the weight of the structure, and removes the theoretical "upper limit to the size of such air planes. e I have shown also a method=of controlling the buoyancy of an airship which involvesnoi loss of material, making more possible long voyages and numerous changes of. level "without landing,'land making control of-buoyancy when liquid fuels are used far more easy, I have shown a method of filling airshipsprovided with aerostats with rigid wallsLwhich is rapid, economical ofgas, and positive. r 1 e; I have shown a methodof'controlling pressure in such a rigidaerostat with-coincident: control. of buoyancy, involving no lossofmaterial; T i I have also shown a method df'preventing-leakage from an aerostat to a'verylarge' extent.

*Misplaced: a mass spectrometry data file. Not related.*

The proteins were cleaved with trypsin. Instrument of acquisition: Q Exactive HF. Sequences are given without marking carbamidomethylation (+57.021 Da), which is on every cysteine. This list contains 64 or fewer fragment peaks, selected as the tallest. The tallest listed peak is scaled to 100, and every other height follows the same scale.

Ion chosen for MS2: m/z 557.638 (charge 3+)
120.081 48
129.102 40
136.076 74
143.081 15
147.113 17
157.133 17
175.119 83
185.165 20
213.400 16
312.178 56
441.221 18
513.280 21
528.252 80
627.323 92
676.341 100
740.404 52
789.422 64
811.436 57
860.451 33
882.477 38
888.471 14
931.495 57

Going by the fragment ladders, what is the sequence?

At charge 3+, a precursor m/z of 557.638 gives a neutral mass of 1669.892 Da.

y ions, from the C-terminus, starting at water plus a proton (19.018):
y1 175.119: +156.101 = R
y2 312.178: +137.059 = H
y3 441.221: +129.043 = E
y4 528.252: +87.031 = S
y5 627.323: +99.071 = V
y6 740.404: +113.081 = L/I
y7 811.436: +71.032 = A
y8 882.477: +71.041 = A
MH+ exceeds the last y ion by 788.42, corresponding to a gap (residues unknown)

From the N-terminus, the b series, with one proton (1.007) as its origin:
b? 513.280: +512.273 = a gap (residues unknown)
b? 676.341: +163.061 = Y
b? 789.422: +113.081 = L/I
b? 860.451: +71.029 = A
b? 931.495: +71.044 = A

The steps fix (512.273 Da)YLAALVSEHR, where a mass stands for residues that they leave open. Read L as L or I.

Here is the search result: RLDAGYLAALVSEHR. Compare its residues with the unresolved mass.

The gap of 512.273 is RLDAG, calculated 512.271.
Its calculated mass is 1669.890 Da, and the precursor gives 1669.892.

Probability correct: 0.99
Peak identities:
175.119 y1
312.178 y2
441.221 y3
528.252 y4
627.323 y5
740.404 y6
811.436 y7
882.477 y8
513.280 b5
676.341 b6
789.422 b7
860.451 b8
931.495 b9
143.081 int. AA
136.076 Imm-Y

I have further shown methods of docking-a looking into and out of an airship 'containing buoyant respirable gas.